The Rev. Leah Daughtry stood in front of fellow black Christian leaders and told them they will need to work harder for social justice.
“If you’ve been feeding them, now clothe them,” said the Pentecostal pastor and 2016 CEO of the Democratic National Convention Committee at a conference last week. “If you’ve been clothing them, now console them. If you’ve been at a march, now lead the march. If you’ve been at a rally, now organize the rally.”
“This calls for more. We can’t keep doing what we’ve been doing,” she added.
A month after the inauguration of President Trump, African-American faith leaders who were concerned about the election outcome are now strategizing about their next steps.
Some have already been marching and rallying. Others have offered tips and ideas to help groups that they fear will be hurt by the new administration.
At the conference, which ended on Feb. 23, Lisa Sharon Harper, chief church engagement officer at Sojourners, said African-American faith leaders are looking at Trump’s cabinet appointments and the executive orders and concluding they must act.
“This administration has positioned itself in diametric opposition to God, and therefore there is a trumpet call from the podium to resist,” she said in an interview.
“Where one resists and how one resists is up to the individual call to that person,” she added. “But to collaborate with evil is to become evil.”
On Feb. 22, Sojourners joined leaders of African-American and Hispanic groups to launch the Matthew 25 Pledge. Endorsed by 100 faith leaders, and signed by more than 20,000 people, it reads, “I pledge to protect and defend vulnerable people in the name of Jesus.”
The pledge signers agreed to “stand with African-Americans and other people of color threatened by racial policing,” as well as undocumented immigrants fearing deportation and Muslims threatened with bans.
“Even though the crisis is today around deportations and Islamophobia and anti-Semitism, black parents and pastors and clergy leaders across the country are sitting in fear that open season against young blacks is just around the corner,” said the Rev. Barbara Williams-Skinner, co-chair of the National African American Clergy Network, on a media conference call about the pledge.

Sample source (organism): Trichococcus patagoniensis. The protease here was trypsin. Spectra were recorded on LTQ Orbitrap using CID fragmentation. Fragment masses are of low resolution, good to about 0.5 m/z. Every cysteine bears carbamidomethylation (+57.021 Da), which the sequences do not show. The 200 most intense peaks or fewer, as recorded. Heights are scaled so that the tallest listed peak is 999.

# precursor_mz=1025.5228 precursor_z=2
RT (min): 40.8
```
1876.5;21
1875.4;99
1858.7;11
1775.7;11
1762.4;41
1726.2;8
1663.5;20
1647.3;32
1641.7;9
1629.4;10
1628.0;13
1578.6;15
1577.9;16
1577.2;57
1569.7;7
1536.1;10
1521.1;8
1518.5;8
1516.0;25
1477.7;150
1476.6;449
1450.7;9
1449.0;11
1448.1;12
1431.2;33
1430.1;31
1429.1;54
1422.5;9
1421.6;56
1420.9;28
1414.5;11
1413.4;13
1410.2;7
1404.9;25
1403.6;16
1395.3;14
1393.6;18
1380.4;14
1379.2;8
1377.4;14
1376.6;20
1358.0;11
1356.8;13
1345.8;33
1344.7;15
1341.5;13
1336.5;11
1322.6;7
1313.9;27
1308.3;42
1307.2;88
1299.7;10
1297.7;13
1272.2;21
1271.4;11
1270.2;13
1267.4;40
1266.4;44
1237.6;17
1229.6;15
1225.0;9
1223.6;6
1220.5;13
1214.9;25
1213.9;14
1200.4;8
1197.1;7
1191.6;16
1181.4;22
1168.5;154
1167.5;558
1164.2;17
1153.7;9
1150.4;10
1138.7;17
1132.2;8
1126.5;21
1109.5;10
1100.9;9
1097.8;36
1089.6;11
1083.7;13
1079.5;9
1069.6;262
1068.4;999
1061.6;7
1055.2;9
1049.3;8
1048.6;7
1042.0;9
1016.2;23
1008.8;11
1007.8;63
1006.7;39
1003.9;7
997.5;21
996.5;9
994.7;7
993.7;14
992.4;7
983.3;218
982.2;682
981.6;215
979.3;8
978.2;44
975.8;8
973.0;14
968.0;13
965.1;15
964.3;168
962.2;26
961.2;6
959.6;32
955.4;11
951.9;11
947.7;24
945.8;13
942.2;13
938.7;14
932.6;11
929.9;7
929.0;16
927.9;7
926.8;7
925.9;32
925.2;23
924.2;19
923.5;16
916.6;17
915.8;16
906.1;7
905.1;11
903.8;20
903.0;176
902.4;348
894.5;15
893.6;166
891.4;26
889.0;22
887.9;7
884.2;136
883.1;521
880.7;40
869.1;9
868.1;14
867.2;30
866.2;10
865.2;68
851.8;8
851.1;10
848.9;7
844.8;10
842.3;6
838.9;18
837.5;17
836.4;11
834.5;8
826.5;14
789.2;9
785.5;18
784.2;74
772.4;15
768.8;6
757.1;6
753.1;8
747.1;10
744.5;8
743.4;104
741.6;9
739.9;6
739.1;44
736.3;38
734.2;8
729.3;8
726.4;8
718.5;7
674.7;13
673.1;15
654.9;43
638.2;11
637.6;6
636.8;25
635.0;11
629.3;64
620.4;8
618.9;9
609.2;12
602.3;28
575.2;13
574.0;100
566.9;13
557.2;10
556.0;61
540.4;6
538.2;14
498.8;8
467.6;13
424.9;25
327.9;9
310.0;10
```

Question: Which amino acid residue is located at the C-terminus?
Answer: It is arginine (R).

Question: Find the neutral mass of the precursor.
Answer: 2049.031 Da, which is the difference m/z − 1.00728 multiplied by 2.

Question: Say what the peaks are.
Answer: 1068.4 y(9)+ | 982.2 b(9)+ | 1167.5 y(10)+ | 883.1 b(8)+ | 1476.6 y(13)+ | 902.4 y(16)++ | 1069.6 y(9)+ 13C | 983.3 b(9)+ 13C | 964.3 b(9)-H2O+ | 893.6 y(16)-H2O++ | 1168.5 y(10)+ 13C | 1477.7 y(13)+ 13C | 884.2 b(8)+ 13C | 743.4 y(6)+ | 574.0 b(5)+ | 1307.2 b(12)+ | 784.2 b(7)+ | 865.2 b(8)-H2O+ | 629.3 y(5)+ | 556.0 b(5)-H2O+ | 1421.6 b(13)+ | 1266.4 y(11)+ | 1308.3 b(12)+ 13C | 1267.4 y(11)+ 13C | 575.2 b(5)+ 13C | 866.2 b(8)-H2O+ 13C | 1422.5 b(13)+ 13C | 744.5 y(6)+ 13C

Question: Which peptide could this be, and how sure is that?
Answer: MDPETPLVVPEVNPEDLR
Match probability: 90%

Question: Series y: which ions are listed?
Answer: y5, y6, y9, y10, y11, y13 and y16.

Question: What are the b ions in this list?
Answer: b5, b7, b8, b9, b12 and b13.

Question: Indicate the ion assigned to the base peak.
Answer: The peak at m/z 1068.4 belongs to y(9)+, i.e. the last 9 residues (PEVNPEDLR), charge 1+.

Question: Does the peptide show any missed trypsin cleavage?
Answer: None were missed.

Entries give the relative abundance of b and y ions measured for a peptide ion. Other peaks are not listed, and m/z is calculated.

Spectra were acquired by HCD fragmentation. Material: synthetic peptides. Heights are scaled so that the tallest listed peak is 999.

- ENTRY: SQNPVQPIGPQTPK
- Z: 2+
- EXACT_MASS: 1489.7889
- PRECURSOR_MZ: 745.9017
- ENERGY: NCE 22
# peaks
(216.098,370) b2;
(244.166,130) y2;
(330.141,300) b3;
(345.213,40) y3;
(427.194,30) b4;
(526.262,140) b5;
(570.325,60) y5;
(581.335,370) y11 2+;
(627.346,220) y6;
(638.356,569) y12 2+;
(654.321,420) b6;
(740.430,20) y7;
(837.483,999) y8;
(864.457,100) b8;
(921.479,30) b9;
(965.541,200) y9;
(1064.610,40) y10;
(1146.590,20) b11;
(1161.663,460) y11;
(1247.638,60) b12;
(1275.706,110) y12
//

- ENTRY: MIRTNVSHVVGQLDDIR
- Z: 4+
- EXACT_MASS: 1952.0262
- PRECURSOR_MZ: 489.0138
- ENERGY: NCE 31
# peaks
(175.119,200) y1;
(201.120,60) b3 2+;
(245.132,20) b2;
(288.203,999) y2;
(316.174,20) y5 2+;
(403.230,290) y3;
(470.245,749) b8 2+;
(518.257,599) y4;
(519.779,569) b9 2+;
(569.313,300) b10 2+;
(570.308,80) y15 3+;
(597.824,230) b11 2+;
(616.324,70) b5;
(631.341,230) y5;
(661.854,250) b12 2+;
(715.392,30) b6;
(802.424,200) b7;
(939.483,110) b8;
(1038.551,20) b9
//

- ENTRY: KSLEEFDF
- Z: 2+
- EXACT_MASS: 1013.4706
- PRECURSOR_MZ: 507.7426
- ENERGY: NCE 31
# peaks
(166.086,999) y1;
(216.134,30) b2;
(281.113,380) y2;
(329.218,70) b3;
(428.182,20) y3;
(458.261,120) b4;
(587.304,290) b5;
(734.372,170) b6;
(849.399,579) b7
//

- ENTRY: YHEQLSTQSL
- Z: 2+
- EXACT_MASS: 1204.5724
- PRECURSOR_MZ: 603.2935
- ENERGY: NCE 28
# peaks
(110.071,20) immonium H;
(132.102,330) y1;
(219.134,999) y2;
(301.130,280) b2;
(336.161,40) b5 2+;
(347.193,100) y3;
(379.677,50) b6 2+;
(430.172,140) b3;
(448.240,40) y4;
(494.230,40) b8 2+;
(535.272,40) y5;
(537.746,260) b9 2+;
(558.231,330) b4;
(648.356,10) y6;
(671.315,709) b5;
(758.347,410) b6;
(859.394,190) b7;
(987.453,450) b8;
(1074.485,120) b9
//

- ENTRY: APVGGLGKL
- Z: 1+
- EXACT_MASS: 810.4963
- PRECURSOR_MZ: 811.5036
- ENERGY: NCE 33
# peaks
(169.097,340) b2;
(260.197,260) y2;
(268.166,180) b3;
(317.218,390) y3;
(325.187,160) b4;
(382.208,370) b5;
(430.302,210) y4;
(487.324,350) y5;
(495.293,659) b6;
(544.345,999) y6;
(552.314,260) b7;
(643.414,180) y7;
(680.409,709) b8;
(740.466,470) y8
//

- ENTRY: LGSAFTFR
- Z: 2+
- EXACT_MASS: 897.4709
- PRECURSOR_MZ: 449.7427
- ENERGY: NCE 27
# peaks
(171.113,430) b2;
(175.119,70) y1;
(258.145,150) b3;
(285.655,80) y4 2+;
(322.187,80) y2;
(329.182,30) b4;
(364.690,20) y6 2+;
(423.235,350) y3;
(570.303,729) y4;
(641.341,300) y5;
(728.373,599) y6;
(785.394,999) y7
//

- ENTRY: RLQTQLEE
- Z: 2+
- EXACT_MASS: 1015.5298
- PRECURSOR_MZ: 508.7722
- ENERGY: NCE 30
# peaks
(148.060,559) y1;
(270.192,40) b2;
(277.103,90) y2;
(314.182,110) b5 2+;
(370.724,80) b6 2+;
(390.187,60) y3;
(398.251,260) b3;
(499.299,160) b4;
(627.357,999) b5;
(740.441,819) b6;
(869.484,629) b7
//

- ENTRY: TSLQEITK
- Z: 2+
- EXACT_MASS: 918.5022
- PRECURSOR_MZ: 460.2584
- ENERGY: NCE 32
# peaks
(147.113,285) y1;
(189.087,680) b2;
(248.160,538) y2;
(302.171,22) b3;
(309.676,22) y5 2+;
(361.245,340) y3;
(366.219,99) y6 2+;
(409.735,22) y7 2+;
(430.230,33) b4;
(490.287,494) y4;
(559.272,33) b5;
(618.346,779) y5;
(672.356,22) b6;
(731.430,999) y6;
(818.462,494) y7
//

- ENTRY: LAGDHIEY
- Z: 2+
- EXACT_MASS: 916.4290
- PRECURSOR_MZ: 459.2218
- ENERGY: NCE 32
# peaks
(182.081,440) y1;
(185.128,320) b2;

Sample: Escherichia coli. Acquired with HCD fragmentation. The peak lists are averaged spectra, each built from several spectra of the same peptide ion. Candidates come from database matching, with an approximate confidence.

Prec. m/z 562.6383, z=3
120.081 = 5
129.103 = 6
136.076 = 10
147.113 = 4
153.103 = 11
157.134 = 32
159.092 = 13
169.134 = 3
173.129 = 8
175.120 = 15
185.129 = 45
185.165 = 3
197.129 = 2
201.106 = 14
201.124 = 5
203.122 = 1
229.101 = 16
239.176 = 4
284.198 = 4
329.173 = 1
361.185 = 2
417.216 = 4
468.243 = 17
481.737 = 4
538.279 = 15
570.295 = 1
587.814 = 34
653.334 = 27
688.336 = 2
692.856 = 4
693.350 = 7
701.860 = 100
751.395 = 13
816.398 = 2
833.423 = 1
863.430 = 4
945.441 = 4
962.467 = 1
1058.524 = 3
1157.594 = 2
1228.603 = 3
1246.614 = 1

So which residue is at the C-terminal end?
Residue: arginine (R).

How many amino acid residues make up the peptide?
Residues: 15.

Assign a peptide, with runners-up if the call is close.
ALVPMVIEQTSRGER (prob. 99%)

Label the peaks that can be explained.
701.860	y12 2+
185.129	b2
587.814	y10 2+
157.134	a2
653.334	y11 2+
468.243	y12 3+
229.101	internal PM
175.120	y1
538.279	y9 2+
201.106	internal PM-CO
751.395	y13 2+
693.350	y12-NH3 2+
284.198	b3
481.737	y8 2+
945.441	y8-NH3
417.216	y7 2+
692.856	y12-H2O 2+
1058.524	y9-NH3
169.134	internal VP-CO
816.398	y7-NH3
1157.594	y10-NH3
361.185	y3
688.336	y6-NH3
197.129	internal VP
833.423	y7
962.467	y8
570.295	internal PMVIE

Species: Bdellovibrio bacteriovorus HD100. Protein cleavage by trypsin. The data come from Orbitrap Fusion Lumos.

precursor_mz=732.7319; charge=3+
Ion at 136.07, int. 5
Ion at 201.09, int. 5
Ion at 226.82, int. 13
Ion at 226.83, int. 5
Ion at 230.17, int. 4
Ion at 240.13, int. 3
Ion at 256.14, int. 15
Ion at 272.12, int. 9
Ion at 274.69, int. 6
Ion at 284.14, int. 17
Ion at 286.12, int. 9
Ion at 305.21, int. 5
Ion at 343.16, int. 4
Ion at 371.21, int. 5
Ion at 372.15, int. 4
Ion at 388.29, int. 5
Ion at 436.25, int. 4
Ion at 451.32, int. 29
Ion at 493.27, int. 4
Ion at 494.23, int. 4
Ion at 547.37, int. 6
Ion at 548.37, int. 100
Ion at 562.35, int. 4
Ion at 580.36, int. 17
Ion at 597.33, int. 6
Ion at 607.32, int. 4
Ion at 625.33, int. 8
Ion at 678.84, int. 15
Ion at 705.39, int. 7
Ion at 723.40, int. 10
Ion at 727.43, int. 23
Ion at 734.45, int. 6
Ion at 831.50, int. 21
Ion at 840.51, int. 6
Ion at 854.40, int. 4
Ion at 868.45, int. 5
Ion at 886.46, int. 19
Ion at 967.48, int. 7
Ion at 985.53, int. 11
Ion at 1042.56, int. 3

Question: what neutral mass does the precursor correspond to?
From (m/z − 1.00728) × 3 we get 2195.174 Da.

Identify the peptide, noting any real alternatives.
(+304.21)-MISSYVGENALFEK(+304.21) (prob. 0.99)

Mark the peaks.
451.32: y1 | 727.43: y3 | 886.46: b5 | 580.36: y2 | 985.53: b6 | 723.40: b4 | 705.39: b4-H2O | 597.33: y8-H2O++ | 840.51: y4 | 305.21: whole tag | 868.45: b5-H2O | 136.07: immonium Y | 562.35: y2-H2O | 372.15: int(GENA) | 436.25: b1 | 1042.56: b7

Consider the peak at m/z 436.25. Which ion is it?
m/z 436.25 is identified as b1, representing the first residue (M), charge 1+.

The website for the pledge includes a 16-page booklet that features best practices to improve community relations with the police.
Daughtry had ticked off a number of to-dos for the hundreds meeting at the Samuel DeWitt Proctor Conference in a Richmond hotel, including showing up and “getting in the way,” as well as using social media.
“This struggle will require more than keyboard warriors,” she said. “It will require us to get our hands dirty in the hand-to-hand combat of relationship building, community organizing, and personal engagement.”
Shannon Dycus, a black pastor at First Mennonite Church in Indianapolis, said her predominantly white congregation is considering becoming a sanctuary church, not solely for Latino immigrants, but also LGBT people and African Americans who may feel vulnerable: “Everyone who will be impacted by an increase in force by our government.”
But some say this should always be the focus.
“I want to balance the need to remain focused and the need to double down, but also the reminder that this is what we should always be about, whether we have a president that we like in the White House or not,” said Ben Sanders, a professor of theology and ethics at Eden Theological Seminary in St. Louis.
“The rise of Trump affirms for any of us who may have gotten too comfortable with Obama,” he said, “that this work is always needed, that there is no offseason.”